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Examining The Potential Benefits And Drawbacks Of Behind-The-Neck Pressing

A behind-the-neck press is a shoulder-targeting exercise that you may do at home. Another name for this exercise is a “overhead press.” It is a version of the “shoulder press.” As a result, it’s one of the most contentious exercises in the fitness industry because it has the ability to put an excessive amount of strain on your neck and shoulders.

While it is feasible to perform the exercise in a safe manner, it is not recommended for everyone. The use of a personal trainer is recommended even for advanced lifters in order to maintain their safety.

What Is The Procedure To Do The Exercises?

Behind The Neck Press - barbell neck press

Squatting or standing is required to complete the behind-the-neck press exercise properly. Start with the seated form of the workout on a weight bench if you’re new to the routine. A vertical back bench can also be used to provide additional support.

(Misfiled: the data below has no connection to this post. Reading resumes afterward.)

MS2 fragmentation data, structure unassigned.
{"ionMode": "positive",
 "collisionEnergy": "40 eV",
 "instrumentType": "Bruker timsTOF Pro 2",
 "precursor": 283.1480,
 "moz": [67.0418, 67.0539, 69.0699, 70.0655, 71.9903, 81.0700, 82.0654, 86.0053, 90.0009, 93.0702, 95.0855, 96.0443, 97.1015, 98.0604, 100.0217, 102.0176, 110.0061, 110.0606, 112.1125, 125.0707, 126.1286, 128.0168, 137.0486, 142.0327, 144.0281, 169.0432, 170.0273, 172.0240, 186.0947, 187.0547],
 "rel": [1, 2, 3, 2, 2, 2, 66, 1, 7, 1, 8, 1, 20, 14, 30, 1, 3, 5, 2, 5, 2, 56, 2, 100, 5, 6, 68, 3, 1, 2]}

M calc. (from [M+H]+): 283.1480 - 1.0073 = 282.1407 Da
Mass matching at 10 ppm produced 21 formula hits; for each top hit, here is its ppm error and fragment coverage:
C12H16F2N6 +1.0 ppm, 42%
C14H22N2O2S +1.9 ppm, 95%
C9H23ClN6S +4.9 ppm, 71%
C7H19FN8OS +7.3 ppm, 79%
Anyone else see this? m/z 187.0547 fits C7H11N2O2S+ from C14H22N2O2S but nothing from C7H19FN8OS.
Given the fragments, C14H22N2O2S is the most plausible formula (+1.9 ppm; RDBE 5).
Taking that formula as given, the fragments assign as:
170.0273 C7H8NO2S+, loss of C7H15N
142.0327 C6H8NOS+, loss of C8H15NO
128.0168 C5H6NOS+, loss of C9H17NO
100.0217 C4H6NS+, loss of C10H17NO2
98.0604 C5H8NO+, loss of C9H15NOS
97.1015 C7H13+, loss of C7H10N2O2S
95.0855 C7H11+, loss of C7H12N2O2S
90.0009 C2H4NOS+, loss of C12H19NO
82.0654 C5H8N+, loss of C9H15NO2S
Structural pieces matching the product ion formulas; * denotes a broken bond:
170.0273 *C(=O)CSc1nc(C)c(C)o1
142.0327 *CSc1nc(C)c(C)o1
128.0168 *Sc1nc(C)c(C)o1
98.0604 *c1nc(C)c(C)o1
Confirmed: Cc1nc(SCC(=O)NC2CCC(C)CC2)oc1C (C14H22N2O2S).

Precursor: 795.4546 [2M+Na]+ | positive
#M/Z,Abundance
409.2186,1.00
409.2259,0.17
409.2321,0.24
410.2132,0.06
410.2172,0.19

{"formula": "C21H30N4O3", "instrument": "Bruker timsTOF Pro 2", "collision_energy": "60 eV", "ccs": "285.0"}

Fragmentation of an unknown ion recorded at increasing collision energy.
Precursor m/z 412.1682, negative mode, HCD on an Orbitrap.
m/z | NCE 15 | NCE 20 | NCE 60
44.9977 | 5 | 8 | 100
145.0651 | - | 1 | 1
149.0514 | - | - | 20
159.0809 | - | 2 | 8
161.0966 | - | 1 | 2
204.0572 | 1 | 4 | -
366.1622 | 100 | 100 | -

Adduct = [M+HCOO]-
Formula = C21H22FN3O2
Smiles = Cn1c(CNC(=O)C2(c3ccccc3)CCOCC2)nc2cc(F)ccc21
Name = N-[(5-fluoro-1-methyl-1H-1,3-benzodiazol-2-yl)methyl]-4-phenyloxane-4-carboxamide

1. Place the barbell across your traps and sit down. Place your feet firmly on the floor with your knees bent at 90 degrees to the floor.
  2. Grip the bar with your hands wider than your shoulder width and your palms facing forward, as shown. Maintain your core strength by squeezing your shoulder blades together while keeping your elbows under the barbell.
  3. Exhale and raise the bar straight up, aligning it with the top of your chin. Pause.
  4. Take a deep breath and slowly return to your starting posture.
  5. Begin with a single set of 12 to 15 repetitions.

If you are able to perform this exercise in a safe manner, you can move to the standing version. It entails the same exercise as before, but with a barbell on a rack. For either version, start with a light barbell and work your way up. A personal trainer can assist you in determining the proper weight for you.

What Muscles Does It Primarily Target?